When writing a research article, how to deal with deviations from theoretical expectations due to numerical errors?

We research the aerodynamics of the vehicle. Usually, there exists turbulence, which will cause the time-varying measurement of the force. The unsteady flow field determines we could not get a definite result. Often, we get a rough result. However, this time I calculate the force with CFD (computational fluid dynamics).

However, due to the numerical error, there are some apparent flaws in the results. For example:

1. The force coefficient is $0.00076$. However, in the physical world, we usually have two digits after the decimal point. Should I change $0.00076$ to $0$?
2. One of the net forces should be $0$ because two forces $F_1$ and $F_2$ of the same size but opposite direction will cancel each out. However, because of numerical error again, $F_1 = 0.28$ and $F_2 = -0.27$ (after I keep only two digits after decimal point), which results in a net force of $0.01$. Should I leave it as $0.01$, or change it into $0$?

The numerical method produces too precise result, and they are too good to be true. In practice, it is impossible to get such a precise result. I have compared one of the results with the experimental results and found that there is 10% error between them.

• "in the physical world, we usually have two digits after the decimal point" Say what?
– Tobias Kildetoft
Commented Jul 31, 2018 at 9:27
• No, we don’t - we measure forces in the range they are applied and if that requires 6dp, then we use 6dp...
– Solar Mike
Commented Jul 31, 2018 at 10:22
• Why would you only keep two decimals? That is the sort of thing you do if that is the precision you know you have, not some sort of universal rule.
– Tobias Kildetoft
Commented Jul 31, 2018 at 10:22
• The easy solution to keeping two digits after the decimal point would be to make it 0.76 x 10^-3. Why round off calculation errors instead of managing them as one would manage uncertainties in physical measurements?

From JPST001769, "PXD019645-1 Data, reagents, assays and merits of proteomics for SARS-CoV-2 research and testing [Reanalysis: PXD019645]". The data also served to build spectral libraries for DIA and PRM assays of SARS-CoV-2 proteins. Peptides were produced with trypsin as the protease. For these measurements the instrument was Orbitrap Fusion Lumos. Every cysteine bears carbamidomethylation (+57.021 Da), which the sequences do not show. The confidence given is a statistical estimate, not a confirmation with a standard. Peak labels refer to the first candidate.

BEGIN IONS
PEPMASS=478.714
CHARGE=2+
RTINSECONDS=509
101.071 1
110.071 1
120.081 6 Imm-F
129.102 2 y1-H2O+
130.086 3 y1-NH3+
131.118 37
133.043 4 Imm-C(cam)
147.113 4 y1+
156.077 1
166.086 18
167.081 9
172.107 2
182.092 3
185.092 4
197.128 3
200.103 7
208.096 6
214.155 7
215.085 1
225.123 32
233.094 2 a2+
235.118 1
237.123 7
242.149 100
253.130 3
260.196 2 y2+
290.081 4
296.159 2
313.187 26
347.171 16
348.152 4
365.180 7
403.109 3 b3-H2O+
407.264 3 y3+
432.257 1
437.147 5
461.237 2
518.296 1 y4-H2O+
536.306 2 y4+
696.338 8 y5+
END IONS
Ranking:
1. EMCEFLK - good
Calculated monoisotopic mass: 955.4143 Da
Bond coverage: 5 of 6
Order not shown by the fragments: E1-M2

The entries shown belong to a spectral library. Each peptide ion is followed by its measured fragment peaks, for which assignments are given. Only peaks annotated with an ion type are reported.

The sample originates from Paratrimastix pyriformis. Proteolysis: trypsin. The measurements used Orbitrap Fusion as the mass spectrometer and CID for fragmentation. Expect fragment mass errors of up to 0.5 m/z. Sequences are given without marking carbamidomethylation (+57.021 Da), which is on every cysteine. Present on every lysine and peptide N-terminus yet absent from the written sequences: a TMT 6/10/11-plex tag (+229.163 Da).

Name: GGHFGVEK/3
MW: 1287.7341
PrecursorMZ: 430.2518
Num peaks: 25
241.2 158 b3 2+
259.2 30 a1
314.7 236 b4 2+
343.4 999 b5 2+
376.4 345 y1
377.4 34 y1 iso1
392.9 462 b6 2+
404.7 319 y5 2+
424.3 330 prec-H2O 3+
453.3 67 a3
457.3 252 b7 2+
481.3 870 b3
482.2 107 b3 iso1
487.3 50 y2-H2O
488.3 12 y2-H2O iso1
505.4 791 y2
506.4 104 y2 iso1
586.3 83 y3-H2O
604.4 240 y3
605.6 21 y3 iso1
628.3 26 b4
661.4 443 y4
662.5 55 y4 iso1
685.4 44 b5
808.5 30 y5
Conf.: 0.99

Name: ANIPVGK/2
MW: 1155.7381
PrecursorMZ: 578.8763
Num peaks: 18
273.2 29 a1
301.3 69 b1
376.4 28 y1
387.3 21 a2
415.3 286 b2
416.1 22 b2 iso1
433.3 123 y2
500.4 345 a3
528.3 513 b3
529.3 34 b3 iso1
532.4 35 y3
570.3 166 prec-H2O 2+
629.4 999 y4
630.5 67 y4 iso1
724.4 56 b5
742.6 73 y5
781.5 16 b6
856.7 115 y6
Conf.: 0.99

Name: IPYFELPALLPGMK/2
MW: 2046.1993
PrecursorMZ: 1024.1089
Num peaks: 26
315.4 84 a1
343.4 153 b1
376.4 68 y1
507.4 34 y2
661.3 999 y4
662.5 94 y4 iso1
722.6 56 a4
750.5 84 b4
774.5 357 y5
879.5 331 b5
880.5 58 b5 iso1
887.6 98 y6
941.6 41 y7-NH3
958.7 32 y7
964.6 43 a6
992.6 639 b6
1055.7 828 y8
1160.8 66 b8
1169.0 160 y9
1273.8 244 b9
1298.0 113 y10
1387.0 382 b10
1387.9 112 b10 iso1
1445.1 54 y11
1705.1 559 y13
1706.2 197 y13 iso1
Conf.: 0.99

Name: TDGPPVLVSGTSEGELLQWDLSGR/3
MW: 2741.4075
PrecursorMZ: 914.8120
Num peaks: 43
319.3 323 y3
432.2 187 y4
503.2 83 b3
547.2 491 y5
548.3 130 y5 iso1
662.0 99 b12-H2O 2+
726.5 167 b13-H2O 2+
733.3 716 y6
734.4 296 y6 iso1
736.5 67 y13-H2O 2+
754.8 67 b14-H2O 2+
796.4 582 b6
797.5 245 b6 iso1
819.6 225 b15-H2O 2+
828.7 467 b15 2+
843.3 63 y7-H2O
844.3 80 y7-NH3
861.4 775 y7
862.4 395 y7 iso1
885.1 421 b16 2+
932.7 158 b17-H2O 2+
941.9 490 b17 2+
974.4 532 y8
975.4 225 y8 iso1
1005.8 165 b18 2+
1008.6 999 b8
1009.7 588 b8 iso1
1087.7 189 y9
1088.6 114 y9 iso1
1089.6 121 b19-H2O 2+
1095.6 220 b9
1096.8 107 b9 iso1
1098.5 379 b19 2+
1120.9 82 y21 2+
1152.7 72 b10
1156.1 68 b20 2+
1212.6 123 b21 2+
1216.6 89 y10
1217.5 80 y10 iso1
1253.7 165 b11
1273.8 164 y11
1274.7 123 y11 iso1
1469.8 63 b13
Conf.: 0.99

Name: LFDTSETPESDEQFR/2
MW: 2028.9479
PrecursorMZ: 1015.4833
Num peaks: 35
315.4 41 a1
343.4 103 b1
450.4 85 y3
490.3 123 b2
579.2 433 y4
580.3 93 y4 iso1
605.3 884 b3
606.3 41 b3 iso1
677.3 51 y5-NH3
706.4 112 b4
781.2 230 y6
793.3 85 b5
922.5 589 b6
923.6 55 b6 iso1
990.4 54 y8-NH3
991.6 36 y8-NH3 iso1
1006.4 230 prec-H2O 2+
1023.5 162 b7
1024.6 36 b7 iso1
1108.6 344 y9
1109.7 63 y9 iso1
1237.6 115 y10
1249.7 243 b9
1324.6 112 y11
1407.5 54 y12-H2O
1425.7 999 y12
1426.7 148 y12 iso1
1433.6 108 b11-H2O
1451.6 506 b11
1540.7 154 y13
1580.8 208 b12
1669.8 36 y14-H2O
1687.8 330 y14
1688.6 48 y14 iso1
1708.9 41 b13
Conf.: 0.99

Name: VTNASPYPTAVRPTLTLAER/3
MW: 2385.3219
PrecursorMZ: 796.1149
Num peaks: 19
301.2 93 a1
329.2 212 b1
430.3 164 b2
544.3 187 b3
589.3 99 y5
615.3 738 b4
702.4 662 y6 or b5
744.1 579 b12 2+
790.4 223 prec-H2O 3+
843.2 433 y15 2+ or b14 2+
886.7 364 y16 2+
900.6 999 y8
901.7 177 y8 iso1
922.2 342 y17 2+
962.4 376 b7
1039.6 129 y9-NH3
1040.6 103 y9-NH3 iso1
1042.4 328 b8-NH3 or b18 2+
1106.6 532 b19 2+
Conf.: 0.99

– Mick
Commented Jul 31, 2018 at 10:34
• I guess he just wants to say than in this kind of experiment, numbers after the second decimal are meaningless because to small compared to other forces. However the 0.00076 may very well be "real". What makes you think it is a numerical error ? Concerning the equal forces, if you now that by symmetry they cancel then forget about the 0.01. However, if you present/ publish those results I'd suggest to mention those issues, i.e. by saying that you have non-zero forces but that in one case it is too small to be pertinent, and in the other case that it is non-zero due to numerical error. Commented Jul 31, 2018 at 13:49

If you have theoretical expectations for some observables of simulations, I see two general ways of dealing with them:

1. You exploit them to get more accurate results, e.g., you make your algorithm use the fact that $F_1=F_2$. In this case, the value of your observables is not interesting since it they match your theoretical result by construction.

2. You use them as a sanity check or measure of simulation accuracy. In this case, there are two options for a publication:

• You decide that the sanity check went well and is not of sufficient interest to be reported explicitly, i.e., it’s just you doing your homework.

• You decide that the sanity is worthy to be reported. In that case you have to report how large your deviation from zero is. Depending on your kind of simulation, units, etc., 0.00076 could be large or small. That’s for you to decide.

This is not so different from experimental results where you would theoretical knowledge (that you are not seeking to confirm) either to increase your accuracy, to obtain a measurement at all, as a sanity check, or to gauge your accuracy.

Also note that 0, without any further specifications, is never a good way to present an empirical result¹, be it from experiment or simulations. Something can be:

• zero within the measurement accuracy,
• numerically zero,
• 0.00076 ± 0.01 or better 0.00 ± 0.01,
• complying with the null hypothesis of an expected value of zero,
• …,

but not just 0.

¹ that is a real number, i.e., not the result of counting

• It's a great answer. I'm more confident with my aritcle. Thanks. Commented Aug 2, 2018 at 14:52